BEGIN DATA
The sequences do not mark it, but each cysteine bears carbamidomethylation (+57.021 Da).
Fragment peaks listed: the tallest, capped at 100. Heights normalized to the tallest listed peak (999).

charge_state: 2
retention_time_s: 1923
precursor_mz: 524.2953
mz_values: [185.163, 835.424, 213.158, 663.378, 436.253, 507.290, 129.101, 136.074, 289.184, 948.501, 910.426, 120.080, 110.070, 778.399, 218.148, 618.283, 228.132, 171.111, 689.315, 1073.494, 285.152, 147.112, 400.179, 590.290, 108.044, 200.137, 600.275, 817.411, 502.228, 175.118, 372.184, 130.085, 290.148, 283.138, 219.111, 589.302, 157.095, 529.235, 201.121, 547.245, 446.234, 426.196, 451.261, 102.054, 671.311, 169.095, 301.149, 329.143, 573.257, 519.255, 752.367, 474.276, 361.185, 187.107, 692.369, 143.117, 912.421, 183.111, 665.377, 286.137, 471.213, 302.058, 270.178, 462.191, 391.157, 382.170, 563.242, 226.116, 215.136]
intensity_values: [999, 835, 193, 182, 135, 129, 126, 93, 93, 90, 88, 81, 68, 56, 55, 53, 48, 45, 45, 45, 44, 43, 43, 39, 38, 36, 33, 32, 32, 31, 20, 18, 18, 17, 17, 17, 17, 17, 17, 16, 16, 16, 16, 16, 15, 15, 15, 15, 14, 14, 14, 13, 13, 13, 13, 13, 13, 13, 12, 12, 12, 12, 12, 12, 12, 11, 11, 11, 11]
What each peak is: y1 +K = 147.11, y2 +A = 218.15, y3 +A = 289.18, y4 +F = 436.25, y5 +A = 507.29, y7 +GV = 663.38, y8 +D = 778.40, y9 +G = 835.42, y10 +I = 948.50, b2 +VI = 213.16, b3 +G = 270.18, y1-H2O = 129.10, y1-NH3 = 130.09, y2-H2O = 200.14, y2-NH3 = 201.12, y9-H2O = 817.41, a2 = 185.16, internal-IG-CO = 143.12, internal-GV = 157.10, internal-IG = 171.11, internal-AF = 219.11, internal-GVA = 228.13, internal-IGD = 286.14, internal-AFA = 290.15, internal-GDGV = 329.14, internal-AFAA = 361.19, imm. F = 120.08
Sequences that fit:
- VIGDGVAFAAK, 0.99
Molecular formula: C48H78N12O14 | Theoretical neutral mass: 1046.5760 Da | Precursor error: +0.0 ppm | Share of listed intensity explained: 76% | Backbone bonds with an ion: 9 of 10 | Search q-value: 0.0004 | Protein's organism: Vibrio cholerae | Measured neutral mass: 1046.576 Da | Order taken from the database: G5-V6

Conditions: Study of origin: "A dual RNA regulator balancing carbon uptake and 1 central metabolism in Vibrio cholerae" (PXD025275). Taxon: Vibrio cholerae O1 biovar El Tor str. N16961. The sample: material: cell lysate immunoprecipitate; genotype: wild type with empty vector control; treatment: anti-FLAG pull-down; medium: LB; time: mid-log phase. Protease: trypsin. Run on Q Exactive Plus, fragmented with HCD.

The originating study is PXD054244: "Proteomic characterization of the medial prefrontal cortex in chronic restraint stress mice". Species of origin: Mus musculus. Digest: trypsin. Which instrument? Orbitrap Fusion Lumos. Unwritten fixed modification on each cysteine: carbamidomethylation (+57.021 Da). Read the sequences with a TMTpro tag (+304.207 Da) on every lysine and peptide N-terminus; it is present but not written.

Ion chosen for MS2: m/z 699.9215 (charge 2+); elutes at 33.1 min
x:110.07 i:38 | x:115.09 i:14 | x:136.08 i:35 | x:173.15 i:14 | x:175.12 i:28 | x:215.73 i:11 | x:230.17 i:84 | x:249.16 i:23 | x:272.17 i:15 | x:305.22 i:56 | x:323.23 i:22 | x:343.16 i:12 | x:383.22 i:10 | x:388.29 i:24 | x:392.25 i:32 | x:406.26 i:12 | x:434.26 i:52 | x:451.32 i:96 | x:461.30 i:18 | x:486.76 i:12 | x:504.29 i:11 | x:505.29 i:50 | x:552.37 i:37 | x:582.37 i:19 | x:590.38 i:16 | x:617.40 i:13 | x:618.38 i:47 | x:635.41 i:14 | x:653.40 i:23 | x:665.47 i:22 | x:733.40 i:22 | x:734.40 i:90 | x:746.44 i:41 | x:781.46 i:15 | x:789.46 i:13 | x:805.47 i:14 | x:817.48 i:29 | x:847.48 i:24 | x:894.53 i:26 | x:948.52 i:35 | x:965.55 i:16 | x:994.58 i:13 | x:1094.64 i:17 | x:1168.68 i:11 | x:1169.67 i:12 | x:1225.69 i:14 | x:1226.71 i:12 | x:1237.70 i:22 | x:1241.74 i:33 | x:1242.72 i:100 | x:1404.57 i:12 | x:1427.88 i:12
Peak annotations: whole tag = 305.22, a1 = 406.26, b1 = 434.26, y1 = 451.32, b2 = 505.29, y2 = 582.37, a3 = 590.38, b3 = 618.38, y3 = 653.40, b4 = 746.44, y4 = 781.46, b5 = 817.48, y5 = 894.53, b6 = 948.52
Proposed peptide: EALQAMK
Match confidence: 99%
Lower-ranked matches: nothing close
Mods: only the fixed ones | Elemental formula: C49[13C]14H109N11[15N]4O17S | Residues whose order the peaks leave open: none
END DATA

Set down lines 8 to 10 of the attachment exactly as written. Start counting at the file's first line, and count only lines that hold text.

What each peak is: y1 +K = 147.11, y2 +A = 218.15, y3 +A = 289.18, y4 +F = 436.25, y5 +A = 507.29, y7 +GV = 663.38, y8 +D = 778.40, y9 +G = 835.42, y10 +I = 948.50, b2 +VI = 213.16, b3 +G = 270.18, y1-H2O = 129.10, y1-NH3 = 130.09, y2-H2O = 200.14, y2-NH3 = 201.12, y9-H2O = 817.41, a2 = 185.16, internal-IG-CO = 143.12, internal-GV = 157.10, internal-IG = 171.11, internal-AF = 219.11, internal-GVA = 228.13, internal-IGD = 286.14, internal-AFA = 290.15, internal-GDGV = 329.14, internal-AFAA = 361.19, imm. F = 120.08
Sequences that fit:
- VIGDGVAFAAK, 0.99